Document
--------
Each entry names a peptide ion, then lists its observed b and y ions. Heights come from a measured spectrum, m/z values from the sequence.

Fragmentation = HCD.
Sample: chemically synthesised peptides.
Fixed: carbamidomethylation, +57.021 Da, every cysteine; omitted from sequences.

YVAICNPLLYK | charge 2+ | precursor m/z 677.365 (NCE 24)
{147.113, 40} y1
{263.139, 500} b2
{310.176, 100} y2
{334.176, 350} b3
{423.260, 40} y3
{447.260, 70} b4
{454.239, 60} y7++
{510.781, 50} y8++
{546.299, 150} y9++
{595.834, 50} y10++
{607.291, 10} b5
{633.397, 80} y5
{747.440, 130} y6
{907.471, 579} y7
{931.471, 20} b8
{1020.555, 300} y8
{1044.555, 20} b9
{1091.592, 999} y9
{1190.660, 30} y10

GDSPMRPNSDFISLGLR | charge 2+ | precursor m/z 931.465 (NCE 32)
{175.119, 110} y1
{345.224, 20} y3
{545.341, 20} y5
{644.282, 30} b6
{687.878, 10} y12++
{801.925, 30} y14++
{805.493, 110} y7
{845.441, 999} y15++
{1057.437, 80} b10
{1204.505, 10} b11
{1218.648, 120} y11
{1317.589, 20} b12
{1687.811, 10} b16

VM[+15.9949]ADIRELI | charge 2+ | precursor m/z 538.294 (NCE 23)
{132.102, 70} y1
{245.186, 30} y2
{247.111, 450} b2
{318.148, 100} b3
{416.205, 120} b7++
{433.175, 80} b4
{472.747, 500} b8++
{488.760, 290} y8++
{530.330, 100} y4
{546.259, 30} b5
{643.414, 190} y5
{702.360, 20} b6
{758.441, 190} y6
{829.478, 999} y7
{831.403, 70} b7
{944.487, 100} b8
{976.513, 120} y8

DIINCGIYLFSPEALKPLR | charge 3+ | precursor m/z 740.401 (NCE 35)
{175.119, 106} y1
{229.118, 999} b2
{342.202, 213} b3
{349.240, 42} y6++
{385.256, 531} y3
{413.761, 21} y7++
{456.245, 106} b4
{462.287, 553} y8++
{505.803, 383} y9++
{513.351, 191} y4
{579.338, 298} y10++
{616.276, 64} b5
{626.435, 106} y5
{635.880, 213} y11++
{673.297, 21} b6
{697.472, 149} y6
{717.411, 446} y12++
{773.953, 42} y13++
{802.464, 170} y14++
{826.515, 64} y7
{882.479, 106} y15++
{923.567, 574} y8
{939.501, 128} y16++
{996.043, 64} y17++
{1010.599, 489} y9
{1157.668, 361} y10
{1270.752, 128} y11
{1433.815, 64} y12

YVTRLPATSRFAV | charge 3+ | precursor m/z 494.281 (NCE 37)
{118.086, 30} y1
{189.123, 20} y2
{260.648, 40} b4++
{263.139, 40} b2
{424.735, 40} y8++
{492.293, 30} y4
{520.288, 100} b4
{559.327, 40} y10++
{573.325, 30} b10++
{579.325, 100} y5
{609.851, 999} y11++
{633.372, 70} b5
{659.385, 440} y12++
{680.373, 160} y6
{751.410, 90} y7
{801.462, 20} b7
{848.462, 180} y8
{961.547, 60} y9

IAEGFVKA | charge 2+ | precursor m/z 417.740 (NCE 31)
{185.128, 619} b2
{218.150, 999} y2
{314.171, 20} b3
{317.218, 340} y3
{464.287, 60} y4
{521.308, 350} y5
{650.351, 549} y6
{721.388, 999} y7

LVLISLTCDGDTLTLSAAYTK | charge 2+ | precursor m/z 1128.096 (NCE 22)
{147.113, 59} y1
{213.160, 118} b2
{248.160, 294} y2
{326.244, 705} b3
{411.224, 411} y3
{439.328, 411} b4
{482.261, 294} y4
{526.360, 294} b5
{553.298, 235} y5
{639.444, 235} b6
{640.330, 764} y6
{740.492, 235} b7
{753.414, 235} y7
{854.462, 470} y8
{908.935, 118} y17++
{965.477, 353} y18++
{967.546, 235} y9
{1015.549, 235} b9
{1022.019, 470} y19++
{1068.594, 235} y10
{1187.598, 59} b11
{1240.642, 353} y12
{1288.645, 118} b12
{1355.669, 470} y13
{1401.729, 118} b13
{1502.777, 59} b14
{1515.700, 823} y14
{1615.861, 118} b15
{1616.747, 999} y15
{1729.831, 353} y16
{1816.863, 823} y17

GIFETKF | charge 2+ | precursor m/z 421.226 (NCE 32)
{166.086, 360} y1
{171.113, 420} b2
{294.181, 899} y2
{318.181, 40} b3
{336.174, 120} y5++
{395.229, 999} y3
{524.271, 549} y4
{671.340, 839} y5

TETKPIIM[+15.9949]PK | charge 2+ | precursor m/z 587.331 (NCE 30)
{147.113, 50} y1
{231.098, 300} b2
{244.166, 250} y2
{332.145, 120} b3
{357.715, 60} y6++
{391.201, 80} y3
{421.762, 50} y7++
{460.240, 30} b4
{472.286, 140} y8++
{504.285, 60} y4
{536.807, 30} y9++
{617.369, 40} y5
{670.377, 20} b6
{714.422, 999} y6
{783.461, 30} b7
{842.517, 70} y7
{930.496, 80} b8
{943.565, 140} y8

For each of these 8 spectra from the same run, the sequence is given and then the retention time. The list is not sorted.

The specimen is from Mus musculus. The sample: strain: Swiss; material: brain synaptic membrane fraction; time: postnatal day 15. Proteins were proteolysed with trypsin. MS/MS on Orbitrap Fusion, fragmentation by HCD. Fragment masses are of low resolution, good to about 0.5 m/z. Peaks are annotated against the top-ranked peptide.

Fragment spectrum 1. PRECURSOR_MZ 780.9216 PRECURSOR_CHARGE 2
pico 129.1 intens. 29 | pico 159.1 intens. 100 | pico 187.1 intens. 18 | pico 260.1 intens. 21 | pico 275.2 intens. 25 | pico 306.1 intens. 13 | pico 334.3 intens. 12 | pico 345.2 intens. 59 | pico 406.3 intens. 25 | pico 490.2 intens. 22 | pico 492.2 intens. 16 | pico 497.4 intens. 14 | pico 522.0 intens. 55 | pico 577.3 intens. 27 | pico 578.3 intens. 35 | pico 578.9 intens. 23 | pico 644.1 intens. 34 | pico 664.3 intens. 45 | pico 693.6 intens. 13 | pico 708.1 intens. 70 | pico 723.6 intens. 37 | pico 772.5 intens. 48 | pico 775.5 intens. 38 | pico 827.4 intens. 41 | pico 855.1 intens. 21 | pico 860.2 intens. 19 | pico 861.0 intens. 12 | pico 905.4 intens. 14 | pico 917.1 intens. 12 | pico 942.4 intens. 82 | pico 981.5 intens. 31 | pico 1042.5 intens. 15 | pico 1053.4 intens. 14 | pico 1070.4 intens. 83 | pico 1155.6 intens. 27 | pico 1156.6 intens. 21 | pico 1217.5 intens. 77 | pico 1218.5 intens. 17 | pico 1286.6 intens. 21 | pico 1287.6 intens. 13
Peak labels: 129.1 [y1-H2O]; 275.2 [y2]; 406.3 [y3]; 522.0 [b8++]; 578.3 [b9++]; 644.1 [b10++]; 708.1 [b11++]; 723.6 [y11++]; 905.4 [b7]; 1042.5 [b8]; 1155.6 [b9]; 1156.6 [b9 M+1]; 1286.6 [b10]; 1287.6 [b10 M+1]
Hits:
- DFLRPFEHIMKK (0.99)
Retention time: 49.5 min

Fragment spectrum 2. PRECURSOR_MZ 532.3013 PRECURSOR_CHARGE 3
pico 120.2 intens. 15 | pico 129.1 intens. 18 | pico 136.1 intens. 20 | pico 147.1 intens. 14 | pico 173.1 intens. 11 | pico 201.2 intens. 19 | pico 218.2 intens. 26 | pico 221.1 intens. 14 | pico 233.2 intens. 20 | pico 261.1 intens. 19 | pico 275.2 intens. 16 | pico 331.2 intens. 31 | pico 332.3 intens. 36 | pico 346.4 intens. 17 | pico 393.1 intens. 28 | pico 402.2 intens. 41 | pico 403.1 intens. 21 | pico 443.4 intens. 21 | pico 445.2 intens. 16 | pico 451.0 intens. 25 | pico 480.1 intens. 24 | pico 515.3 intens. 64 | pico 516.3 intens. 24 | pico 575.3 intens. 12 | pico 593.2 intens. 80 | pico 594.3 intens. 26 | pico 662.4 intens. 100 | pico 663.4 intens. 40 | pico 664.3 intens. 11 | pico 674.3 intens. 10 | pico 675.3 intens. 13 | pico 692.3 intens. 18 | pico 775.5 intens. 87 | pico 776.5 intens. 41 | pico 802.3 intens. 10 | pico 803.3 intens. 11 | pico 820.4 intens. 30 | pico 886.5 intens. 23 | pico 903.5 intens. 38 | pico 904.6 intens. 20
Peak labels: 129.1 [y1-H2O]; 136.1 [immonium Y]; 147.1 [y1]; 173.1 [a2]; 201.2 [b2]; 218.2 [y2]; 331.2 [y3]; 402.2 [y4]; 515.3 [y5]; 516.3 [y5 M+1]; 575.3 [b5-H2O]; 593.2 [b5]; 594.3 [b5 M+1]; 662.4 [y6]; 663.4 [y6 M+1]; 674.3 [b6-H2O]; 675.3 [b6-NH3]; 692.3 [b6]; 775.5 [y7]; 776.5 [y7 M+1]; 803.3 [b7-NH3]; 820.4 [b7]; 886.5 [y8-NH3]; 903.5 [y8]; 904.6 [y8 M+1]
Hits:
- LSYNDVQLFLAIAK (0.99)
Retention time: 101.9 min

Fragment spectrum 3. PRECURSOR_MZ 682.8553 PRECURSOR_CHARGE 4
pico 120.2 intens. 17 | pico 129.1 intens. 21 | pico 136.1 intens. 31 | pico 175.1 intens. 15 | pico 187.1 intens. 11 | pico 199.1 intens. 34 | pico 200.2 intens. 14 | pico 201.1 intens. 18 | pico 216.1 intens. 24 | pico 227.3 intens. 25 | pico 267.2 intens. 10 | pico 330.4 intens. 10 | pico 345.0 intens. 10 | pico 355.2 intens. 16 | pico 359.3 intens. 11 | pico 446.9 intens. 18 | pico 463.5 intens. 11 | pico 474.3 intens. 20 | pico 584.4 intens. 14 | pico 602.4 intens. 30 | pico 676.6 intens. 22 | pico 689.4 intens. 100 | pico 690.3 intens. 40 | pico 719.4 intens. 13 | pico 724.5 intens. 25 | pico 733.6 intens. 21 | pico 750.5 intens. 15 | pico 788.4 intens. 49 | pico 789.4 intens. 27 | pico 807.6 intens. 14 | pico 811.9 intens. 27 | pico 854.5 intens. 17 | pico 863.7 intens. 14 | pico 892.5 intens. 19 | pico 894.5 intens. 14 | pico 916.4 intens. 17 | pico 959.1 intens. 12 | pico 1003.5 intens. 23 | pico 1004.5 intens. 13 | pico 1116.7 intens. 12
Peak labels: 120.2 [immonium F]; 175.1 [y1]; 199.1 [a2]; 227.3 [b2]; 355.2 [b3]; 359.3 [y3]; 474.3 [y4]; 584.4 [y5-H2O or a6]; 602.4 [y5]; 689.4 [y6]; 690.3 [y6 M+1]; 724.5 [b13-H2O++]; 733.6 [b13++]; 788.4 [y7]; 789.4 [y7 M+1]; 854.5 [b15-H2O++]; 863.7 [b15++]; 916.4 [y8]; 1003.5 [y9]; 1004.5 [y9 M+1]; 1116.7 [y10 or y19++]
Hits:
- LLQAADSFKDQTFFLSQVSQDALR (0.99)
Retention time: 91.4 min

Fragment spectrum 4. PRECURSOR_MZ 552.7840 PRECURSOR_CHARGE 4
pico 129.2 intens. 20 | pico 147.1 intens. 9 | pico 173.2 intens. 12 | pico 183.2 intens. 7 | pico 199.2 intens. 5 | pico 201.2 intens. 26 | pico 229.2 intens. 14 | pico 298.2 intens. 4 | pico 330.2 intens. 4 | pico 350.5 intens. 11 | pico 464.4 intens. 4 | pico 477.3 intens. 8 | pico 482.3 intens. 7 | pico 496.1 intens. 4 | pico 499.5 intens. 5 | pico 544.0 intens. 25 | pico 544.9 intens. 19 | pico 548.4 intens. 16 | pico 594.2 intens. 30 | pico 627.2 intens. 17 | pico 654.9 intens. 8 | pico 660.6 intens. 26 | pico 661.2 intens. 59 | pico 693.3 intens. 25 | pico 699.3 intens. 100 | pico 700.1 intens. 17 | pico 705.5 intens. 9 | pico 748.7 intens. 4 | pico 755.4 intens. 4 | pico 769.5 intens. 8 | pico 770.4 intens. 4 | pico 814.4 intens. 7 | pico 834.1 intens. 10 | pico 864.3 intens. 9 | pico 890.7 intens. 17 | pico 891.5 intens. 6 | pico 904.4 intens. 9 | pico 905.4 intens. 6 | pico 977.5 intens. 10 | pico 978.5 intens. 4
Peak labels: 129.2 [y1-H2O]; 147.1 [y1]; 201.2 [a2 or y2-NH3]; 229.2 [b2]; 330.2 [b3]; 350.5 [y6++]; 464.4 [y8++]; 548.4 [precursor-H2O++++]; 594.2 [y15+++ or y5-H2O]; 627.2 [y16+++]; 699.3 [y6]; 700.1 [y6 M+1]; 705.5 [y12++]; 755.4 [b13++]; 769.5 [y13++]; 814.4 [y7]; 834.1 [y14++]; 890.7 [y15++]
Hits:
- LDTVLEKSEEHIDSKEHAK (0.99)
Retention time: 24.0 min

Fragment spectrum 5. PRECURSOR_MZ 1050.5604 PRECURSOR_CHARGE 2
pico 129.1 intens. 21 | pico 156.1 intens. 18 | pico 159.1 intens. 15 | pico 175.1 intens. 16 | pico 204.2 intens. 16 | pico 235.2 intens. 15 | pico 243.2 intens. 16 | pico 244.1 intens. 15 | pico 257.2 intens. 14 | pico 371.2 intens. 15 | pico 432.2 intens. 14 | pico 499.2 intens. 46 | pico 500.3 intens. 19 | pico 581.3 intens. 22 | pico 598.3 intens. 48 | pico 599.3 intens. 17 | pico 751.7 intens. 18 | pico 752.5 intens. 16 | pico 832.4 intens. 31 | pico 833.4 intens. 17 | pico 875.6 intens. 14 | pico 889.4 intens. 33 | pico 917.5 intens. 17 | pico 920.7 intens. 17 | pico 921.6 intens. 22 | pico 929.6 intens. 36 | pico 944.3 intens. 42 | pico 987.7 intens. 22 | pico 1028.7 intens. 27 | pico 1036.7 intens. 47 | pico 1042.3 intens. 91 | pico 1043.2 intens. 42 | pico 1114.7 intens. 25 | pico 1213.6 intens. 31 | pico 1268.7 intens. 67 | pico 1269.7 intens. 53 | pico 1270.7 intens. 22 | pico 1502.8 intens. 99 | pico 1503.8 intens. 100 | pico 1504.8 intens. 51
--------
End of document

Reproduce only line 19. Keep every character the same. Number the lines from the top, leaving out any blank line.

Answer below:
{907.471, 579} y7